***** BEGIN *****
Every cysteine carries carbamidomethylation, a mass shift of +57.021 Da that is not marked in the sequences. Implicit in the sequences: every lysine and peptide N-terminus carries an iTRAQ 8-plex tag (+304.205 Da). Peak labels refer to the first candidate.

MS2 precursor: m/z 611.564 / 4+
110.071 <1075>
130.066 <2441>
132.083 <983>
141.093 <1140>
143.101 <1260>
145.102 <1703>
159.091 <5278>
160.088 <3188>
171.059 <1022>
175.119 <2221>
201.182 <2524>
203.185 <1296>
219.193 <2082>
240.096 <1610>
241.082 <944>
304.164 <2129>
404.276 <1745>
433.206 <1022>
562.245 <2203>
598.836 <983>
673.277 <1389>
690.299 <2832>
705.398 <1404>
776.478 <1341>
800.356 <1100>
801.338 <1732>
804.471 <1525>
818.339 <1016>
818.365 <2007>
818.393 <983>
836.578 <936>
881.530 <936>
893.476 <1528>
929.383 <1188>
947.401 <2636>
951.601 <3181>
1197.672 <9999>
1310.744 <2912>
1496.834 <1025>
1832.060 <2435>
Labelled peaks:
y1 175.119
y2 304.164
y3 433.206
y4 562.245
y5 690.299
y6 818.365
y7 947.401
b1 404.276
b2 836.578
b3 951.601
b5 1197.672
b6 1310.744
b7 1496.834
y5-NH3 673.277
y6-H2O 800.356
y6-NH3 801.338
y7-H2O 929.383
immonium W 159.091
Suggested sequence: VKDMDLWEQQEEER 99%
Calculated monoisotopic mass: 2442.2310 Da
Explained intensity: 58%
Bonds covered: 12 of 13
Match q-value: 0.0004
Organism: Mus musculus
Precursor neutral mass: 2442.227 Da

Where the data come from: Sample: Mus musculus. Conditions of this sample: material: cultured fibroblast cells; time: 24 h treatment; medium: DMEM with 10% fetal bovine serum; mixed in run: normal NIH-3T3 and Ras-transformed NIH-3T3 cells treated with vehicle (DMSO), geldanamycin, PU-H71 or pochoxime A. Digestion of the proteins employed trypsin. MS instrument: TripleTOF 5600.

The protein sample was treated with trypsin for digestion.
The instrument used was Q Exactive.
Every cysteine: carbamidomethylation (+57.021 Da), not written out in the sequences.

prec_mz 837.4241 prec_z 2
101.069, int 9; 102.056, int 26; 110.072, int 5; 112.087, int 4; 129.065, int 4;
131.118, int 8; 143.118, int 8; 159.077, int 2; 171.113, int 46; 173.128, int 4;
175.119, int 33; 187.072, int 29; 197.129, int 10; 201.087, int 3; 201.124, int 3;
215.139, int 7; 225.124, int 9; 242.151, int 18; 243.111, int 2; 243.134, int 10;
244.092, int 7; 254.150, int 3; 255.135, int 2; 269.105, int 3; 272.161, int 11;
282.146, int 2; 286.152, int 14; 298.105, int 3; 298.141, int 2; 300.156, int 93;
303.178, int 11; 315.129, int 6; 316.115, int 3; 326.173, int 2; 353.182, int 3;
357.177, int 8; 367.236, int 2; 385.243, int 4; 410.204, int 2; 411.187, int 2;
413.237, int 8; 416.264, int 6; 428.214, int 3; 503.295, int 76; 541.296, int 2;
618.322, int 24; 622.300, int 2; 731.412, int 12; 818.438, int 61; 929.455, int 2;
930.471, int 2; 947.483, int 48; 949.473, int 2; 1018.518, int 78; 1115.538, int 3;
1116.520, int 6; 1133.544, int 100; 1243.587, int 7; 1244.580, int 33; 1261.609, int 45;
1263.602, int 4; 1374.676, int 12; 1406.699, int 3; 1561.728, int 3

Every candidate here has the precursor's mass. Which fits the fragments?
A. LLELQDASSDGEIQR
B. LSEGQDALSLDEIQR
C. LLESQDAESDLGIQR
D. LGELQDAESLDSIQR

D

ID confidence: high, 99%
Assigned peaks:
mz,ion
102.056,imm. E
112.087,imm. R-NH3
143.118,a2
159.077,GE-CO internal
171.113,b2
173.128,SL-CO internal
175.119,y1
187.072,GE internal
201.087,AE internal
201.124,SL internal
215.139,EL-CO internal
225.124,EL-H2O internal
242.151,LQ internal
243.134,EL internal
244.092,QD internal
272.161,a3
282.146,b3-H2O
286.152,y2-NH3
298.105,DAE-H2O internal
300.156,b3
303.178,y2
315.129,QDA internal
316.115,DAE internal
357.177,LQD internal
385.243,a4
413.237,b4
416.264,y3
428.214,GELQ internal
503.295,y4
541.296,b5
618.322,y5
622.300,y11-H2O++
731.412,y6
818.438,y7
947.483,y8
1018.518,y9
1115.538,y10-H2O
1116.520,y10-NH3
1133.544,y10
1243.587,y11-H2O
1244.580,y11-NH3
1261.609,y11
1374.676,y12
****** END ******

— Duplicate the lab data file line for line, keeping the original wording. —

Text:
Every cysteine carries carbamidomethylation, a mass shift of +57.021 Da that is not marked in the sequences. Implicit in the sequences: every lysine and peptide N-terminus carries an iTRAQ 8-plex tag (+304.205 Da). Peak labels refer to the first candidate.

MS2 precursor: m/z 611.564 / 4+
110.071 <1075>
130.066 <2441>
132.083 <983>
141.093 <1140>
143.101 <1260>
145.102 <1703>
159.091 <5278>
160.088 <3188>
171.059 <1022>
175.119 <2221>
201.182 <2524>
203.185 <1296>
219.193 <2082>
240.096 <1610>
241.082 <944>
304.164 <2129>
404.276 <1745>
433.206 <1022>
562.245 <2203>
598.836 <983>
673.277 <1389>
690.299 <2832>
705.398 <1404>
776.478 <1341>
800.356 <1100>
801.338 <1732>
804.471 <1525>
818.339 <1016>
818.365 <2007>
818.393 <983>
836.578 <936>
881.530 <936>
893.476 <1528>
929.383 <1188>
947.401 <2636>
951.601 <3181>
1197.672 <9999>
1310.744 <2912>
1496.834 <1025>
1832.060 <2435>
Labelled peaks:
y1 175.119
y2 304.164
y3 433.206
y4 562.245
y5 690.299
y6 818.365
y7 947.401
b1 404.276
b2 836.578
b3 951.601
b5 1197.672
b6 1310.744
b7 1496.834
y5-NH3 673.277
y6-H2O 800.356
y6-NH3 801.338
y7-H2O 929.383
immonium W 159.091
Suggested sequence: VKDMDLWEQQEEER 99%
Calculated monoisotopic mass: 2442.2310 Da
Explained intensity: 58%
Bonds covered: 12 of 13
Match q-value: 0.0004
Organism: Mus musculus
Precursor neutral mass: 2442.227 Da

Where the data come from: Sample: Mus musculus. Conditions of this sample: material: cultured fibroblast cells; time: 24 h treatment; medium: DMEM with 10% fetal bovine serum; mixed in run: normal NIH-3T3 and Ras-transformed NIH-3T3 cells treated with vehicle (DMSO), geldanamycin, PU-H71 or pochoxime A. Digestion of the proteins employed trypsin. MS instrument: TripleTOF 5600.

The protein sample was treated with trypsin for digestion.
The instrument used was Q Exactive.
Every cysteine: carbamidomethylation (+57.021 Da), not written out in the sequences.

prec_mz 837.4241 prec_z 2
101.069, int 9; 102.056, int 26; 110.072, int 5; 112.087, int 4; 129.065, int 4;
131.118, int 8; 143.118, int 8; 159.077, int 2; 171.113, int 46; 173.128, int 4;
175.119, int 33; 187.072, int 29; 197.129, int 10; 201.087, int 3; 201.124, int 3;
215.139, int 7; 225.124, int 9; 242.151, int 18; 243.111, int 2; 243.134, int 10;
244.092, int 7; 254.150, int 3; 255.135, int 2; 269.105, int 3; 272.161, int 11;
282.146, int 2; 286.152, int 14; 298.105, int 3; 298.141, int 2; 300.156, int 93;
303.178, int 11; 315.129, int 6; 316.115, int 3; 326.173, int 2; 353.182, int 3;
357.177, int 8; 367.236, int 2; 385.243, int 4; 410.204, int 2; 411.187, int 2;
413.237, int 8; 416.264, int 6; 428.214, int 3; 503.295, int 76; 541.296, int 2;
618.322, int 24; 622.300, int 2; 731.412, int 12; 818.438, int 61; 929.455, int 2;
930.471, int 2; 947.483, int 48; 949.473, int 2; 1018.518, int 78; 1115.538, int 3;
1116.520, int 6; 1133.544, int 100; 1243.587, int 7; 1244.580, int 33; 1261.609, int 45;
1263.602, int 4; 1374.676, int 12; 1406.699, int 3; 1561.728, int 3

Every candidate here has the precursor's mass. Which fits the fragments?
A. LLELQDASSDGEIQR
B. LSEGQDALSLDEIQR
C. LLESQDAESDLGIQR
D. LGELQDAESLDSIQR

D

ID confidence: high, 99%
Assigned peaks:
mz,ion
102.056,imm. E
112.087,imm. R-NH3
143.118,a2
159.077,GE-CO internal
171.113,b2
173.128,SL-CO internal
175.119,y1
187.072,GE internal
201.087,AE internal
201.124,SL internal
215.139,EL-CO internal
225.124,EL-H2O internal
242.151,LQ internal
243.134,EL internal
244.092,QD internal
272.161,a3
282.146,b3-H2O
286.152,y2-NH3
298.105,DAE-H2O internal
300.156,b3
303.178,y2
315.129,QDA internal
316.115,DAE internal
357.177,LQD internal
385.243,a4
413.237,b4
416.264,y3
428.214,GELQ internal
503.295,y4
541.296,b5
618.322,y5
622.300,y11-H2O++
731.412,y6
818.438,y7
947.483,y8
1018.518,y9
1115.538,y10-H2O
1116.520,y10-NH3
1133.544,y10
1243.587,y11-H2O
1244.580,y11-NH3
1261.609,y11
1374.676,y12